Fees & Rates
Both Stripe and PayPal are expandable services, meaning there are a lot — and I do mean a lot — of optional features you can purchase to expand their functionality. But at their basic level, they have simple, predictable, flat-rate pricing.
In both cases, you’ll have no monthly fees, no monthly minimums, and no interchange costs to worry about. You pay one flat fee, 2.9% + $0.30, regardless of the type of card. That means, relative to other pricing schemes, you’ll probably pay a little less for processing Amex and a little more for processing Visa or Mastercard.
PayPal’s Base Fees
- Online Transactions: 2.9% + $0.30
- Online Invoices: 2.9% + $0.30
- POS/mPOS (PayPal Here) Transactions: 2.7%
- Keyed Entry Transactions: 3.5% + $0.15
PayPal also offers a nonprofit discount for online payment processing (2.2% + $0.30) and a micropayment options for low-value transactions (5% + $0.05). High-volume merchants might also qualify for special rates if they go through one of PayPal’s partners, such as Vend.
If you’re doing business internationally, PayPal charges a minimum of 4.2% between any other combination of countries.
PayPal charges an additional $30/month for its Payments Pro service, which includes a hosted payment page and a virtual terminal. Recurring billing is another $10/month fee. Both of these are optional costs. For a more detailed look at PayPal’s payment processing, check out our PayPal review and our article, How Much Does PayPal Charge? The Complete Guide to PayPal Credit Card Processing Fees.
Stripe’s Base Fees
Stripe’s payment processing costs have gotten a little more complicated, particularly for merchants who plan to take advantage of the complete range of Stripe’s tools, from recurring billing to business intelligence. However, you will not pay any monthly fees, monthly minimums, or any early termination fees to use Stripe’s service.
- Online Credit Card Transactions: 2.9% + $0.30
- ACH Transactions: 0.8% (capped at $5)
- Stripe Terminal (POS) Transactions: 2.7% + $0.5
- Billing: Stripe has broken its billing tools down into two tiers: Starter and Scale. The Starter plan for Billing is free for the first $1 million in recurring transactions. After that threshold, Stripe charges 0.4% per transaction, on top of processing costs. The Scale plan charges 0.7% per transaction. However, as a tradeoff, Stripe offers a discount on ACH credits and wire transfers as well as access to Stripe Sigma, which would be a separate charge on its own.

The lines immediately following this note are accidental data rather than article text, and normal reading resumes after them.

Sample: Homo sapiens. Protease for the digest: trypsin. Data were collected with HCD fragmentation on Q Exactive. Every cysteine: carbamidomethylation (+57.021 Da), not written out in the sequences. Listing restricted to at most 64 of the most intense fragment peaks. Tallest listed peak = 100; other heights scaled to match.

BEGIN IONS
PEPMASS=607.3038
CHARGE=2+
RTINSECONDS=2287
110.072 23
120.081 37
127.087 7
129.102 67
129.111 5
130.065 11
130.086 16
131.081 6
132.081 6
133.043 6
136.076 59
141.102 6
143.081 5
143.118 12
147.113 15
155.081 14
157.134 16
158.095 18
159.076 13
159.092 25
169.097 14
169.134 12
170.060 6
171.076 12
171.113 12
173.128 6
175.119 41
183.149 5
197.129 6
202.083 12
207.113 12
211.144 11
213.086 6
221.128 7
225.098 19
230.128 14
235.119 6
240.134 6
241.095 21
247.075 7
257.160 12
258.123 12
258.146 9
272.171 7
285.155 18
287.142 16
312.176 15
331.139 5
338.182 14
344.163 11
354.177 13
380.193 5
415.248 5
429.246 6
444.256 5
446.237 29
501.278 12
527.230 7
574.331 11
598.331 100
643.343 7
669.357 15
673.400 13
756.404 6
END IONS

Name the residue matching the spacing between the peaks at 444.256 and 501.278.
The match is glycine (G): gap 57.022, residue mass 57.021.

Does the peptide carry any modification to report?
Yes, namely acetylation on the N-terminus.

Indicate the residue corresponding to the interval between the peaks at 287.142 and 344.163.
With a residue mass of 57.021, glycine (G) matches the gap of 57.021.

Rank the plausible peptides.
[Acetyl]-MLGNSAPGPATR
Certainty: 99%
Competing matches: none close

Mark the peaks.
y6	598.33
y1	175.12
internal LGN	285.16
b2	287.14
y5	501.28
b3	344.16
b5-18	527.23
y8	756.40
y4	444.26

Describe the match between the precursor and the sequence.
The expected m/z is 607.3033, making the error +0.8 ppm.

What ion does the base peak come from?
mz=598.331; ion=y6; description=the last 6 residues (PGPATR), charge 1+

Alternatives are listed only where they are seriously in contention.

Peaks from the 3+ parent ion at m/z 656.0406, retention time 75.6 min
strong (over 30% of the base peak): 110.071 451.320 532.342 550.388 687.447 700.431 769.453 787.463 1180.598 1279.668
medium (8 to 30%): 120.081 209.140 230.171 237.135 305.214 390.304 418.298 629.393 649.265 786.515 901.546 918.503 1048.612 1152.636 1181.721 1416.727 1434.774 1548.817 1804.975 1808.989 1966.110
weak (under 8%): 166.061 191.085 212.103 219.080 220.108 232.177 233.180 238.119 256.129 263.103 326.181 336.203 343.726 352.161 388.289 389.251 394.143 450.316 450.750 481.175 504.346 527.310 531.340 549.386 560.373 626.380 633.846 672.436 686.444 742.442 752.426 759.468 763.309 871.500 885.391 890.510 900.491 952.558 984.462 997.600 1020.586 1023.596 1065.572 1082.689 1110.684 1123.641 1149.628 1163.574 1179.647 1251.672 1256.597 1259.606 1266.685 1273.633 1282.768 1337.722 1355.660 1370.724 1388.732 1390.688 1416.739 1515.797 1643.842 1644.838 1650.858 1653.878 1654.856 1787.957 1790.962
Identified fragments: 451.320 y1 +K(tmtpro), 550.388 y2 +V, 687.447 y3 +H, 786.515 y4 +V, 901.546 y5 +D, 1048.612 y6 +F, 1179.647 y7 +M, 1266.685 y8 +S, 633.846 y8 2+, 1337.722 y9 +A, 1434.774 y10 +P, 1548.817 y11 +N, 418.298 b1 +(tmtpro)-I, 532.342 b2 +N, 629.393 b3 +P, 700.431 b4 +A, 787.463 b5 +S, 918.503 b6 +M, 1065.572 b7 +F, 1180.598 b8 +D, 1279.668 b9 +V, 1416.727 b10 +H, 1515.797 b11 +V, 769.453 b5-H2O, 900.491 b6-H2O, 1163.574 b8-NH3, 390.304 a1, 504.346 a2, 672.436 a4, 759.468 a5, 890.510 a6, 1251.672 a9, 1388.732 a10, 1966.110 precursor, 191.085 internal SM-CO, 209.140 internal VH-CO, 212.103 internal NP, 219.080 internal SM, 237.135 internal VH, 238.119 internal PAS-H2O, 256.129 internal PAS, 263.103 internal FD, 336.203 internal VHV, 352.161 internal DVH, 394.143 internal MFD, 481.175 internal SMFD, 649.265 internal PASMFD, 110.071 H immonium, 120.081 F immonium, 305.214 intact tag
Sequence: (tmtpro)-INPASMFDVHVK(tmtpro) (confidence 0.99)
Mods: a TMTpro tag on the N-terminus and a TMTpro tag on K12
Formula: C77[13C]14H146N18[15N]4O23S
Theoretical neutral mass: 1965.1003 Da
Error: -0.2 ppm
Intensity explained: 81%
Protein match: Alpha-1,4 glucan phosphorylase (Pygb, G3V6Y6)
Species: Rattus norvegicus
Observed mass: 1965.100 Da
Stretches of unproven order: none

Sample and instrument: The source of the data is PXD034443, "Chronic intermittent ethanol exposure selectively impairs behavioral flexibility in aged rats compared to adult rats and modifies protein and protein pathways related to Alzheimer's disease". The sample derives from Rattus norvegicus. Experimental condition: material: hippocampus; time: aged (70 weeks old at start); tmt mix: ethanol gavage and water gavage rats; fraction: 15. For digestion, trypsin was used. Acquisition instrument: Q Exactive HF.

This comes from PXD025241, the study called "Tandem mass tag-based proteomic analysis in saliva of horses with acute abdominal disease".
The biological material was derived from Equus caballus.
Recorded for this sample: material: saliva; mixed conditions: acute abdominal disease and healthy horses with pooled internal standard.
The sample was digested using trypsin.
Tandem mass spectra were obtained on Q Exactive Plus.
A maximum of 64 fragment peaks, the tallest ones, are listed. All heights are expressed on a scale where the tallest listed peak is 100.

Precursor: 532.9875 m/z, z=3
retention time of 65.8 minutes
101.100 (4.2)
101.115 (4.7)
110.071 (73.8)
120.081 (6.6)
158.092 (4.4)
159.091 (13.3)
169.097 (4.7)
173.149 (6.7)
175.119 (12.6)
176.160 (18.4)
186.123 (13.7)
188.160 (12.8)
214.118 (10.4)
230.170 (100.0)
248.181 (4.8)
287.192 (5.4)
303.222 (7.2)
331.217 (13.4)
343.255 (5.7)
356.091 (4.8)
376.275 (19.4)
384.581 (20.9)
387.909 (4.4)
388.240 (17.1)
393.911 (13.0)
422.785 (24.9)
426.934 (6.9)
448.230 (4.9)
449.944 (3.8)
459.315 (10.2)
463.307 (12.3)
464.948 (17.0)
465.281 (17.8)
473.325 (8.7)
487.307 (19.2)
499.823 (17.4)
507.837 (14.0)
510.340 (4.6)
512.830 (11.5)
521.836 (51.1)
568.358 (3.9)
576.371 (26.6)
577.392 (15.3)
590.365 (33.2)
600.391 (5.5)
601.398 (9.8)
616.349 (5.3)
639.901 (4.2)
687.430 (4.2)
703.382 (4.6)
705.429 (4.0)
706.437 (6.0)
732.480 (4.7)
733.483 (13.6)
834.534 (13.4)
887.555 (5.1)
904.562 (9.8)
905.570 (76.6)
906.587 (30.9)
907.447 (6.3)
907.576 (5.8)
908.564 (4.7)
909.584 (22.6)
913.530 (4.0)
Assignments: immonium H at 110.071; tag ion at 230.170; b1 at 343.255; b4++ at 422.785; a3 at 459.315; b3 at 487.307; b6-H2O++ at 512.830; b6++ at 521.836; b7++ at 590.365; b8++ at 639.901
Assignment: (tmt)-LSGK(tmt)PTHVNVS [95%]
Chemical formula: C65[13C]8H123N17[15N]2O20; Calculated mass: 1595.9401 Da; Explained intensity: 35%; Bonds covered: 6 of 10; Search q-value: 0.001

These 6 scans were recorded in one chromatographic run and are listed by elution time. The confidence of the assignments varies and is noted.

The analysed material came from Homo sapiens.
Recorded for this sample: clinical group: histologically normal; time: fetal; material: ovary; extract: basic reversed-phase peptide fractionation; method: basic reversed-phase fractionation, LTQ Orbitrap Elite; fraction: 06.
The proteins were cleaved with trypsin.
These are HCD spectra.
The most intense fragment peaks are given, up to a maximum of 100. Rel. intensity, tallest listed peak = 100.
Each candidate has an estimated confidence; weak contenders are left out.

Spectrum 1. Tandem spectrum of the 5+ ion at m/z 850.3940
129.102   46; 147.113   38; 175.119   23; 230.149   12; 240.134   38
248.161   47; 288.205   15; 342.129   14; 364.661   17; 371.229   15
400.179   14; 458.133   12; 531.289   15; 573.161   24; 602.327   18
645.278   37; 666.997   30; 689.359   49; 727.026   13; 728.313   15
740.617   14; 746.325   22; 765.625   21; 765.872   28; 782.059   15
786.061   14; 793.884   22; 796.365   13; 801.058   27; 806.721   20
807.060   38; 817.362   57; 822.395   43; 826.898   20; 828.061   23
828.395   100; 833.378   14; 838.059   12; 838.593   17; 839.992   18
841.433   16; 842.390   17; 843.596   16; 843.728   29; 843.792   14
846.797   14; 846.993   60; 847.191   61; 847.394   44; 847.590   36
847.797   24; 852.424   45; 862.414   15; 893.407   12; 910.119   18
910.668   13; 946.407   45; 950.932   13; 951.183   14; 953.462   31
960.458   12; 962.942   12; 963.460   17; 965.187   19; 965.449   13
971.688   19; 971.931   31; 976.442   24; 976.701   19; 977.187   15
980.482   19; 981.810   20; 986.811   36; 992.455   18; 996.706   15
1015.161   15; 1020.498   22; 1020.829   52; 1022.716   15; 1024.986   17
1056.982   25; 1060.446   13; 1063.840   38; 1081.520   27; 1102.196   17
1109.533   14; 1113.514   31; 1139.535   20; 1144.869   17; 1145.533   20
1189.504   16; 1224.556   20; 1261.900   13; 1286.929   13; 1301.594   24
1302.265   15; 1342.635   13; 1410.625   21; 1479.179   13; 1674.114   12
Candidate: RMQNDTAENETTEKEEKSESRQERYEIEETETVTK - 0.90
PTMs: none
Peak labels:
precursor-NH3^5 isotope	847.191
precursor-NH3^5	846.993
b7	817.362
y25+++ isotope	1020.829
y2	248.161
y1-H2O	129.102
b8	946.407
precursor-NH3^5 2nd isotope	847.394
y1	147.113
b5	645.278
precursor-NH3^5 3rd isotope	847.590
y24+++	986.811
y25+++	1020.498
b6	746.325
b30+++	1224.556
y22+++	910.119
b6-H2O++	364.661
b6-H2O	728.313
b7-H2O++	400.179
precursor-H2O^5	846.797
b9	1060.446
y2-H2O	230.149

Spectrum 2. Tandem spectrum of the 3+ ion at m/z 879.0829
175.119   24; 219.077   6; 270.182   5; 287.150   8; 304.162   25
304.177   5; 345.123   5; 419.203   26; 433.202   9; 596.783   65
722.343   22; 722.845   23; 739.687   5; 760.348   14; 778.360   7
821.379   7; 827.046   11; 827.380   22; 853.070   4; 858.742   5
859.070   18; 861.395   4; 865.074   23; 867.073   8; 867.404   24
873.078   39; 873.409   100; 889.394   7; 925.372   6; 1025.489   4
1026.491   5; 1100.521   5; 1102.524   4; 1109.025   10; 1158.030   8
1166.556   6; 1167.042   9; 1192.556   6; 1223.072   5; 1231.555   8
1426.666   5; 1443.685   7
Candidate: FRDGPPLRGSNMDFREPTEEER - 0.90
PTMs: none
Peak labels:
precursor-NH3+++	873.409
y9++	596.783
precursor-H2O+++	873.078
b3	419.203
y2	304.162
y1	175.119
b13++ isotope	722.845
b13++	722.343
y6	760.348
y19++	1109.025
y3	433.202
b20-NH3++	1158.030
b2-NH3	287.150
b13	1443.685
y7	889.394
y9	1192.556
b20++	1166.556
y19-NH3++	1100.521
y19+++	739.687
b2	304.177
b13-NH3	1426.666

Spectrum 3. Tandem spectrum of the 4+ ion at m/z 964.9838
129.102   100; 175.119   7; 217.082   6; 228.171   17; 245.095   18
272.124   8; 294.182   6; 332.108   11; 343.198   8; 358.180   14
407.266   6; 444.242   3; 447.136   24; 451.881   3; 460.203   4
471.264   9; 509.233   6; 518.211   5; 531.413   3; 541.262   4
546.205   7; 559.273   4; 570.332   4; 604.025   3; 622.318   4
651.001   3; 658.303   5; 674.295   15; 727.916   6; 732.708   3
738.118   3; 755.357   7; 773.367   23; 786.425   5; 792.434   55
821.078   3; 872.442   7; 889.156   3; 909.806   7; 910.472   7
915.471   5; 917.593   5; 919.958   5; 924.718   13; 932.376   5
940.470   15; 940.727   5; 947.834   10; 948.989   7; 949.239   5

Check out our Stripe review and The Complete Guide To Stripe Pricing, Processing Fees & Costs for a complete look at what using Stripe’s additional tools will cost. Specifically, using Connect and Sigma (as well as Billing, which I covered above) will incur additional fees.
Stripe charges a 1% fee for processing international cards and an additional 1% fee if currency conversion is necessary.
Ease Of Use
Both Stripe and PayPal make it easy for customers to pay merchants. But as a merchant, your experience setting up your payment processing will be quite a bit different. While PayPal does offer tools for developers, it’s designed for almost anyone to be able to set up and start taking payments. If you’re happy with the basic functionality of PayPal, you can get by just fine with pasting a little bit of code into your website.
Stripe also integrates directly with third-party eCommerce platforms for easy setup (typically a plugin). You can certainly go this route — but if that’s all you’re after, I honestly don’t know why you wouldn’t choose PayPal or even Square, both of which offer identical pricing and comparable contract terms with better user experience. Beyond that, you’re going to have to get your hands dirty with code.
For the average merchant, PayPal Commerce will be significantly easier to use.
Customer Service & Technical Support
PayPal offers several ways to get answers to your questions. These include:
- Help Center: If you have a simple question about how PayPal works, PayPal’s knowledgebase is a good start. It covers commonly asked questions about accepting payments, issuing refunds, and other day-to-day management of your account.
- Community Forum: If you just want to know whether PayPal supports a feature, if others are experiencing the same problem, or to find a workaround to a missing feature, you can post in the PayPal Community Forum.
- Developer Center: PayPal’s dev documentation probably isn’t as thorough as Stripe’s, but it does exist, and it sounds like PayPal’s investing resources to improve.
- Email Support: If it’s not a pressing query, you can send an email to PayPal’s team. Note that you have to log into your account to be able to do this.